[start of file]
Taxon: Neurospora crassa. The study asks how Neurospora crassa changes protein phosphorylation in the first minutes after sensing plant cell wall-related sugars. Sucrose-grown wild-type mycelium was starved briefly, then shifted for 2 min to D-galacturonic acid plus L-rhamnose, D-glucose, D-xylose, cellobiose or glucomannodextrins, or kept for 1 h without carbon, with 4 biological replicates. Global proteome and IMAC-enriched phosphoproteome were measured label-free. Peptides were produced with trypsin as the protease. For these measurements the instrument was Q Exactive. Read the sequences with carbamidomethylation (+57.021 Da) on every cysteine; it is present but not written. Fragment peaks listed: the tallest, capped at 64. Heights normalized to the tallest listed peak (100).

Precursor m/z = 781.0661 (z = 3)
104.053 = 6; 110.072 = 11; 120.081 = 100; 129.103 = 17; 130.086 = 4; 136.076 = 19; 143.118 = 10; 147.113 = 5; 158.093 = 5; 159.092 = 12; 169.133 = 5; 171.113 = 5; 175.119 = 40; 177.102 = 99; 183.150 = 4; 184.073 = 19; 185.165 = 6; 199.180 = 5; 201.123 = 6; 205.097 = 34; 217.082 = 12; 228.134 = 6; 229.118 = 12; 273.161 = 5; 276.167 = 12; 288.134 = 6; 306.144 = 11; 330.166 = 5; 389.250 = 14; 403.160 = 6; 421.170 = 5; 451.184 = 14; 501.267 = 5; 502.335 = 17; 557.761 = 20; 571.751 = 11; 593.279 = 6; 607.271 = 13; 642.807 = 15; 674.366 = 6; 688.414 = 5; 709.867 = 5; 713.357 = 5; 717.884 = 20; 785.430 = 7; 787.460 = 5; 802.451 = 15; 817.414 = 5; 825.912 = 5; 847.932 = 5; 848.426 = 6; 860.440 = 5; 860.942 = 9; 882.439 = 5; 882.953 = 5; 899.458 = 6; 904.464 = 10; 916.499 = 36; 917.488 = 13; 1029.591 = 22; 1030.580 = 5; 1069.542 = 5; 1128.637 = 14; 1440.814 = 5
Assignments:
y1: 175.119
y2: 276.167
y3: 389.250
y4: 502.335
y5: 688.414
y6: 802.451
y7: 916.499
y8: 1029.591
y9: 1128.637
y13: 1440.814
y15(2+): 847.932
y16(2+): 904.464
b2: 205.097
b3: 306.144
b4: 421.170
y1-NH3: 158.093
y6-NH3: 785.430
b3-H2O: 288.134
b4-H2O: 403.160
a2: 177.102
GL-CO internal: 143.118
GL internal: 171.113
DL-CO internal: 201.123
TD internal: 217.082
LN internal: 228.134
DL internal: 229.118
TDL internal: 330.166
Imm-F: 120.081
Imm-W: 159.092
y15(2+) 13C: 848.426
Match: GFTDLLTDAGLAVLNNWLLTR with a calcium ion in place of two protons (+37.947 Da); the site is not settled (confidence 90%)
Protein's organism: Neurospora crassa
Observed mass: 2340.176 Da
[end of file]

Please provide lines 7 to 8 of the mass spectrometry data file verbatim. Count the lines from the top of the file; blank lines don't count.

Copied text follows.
y3: 389.250
y4: 502.335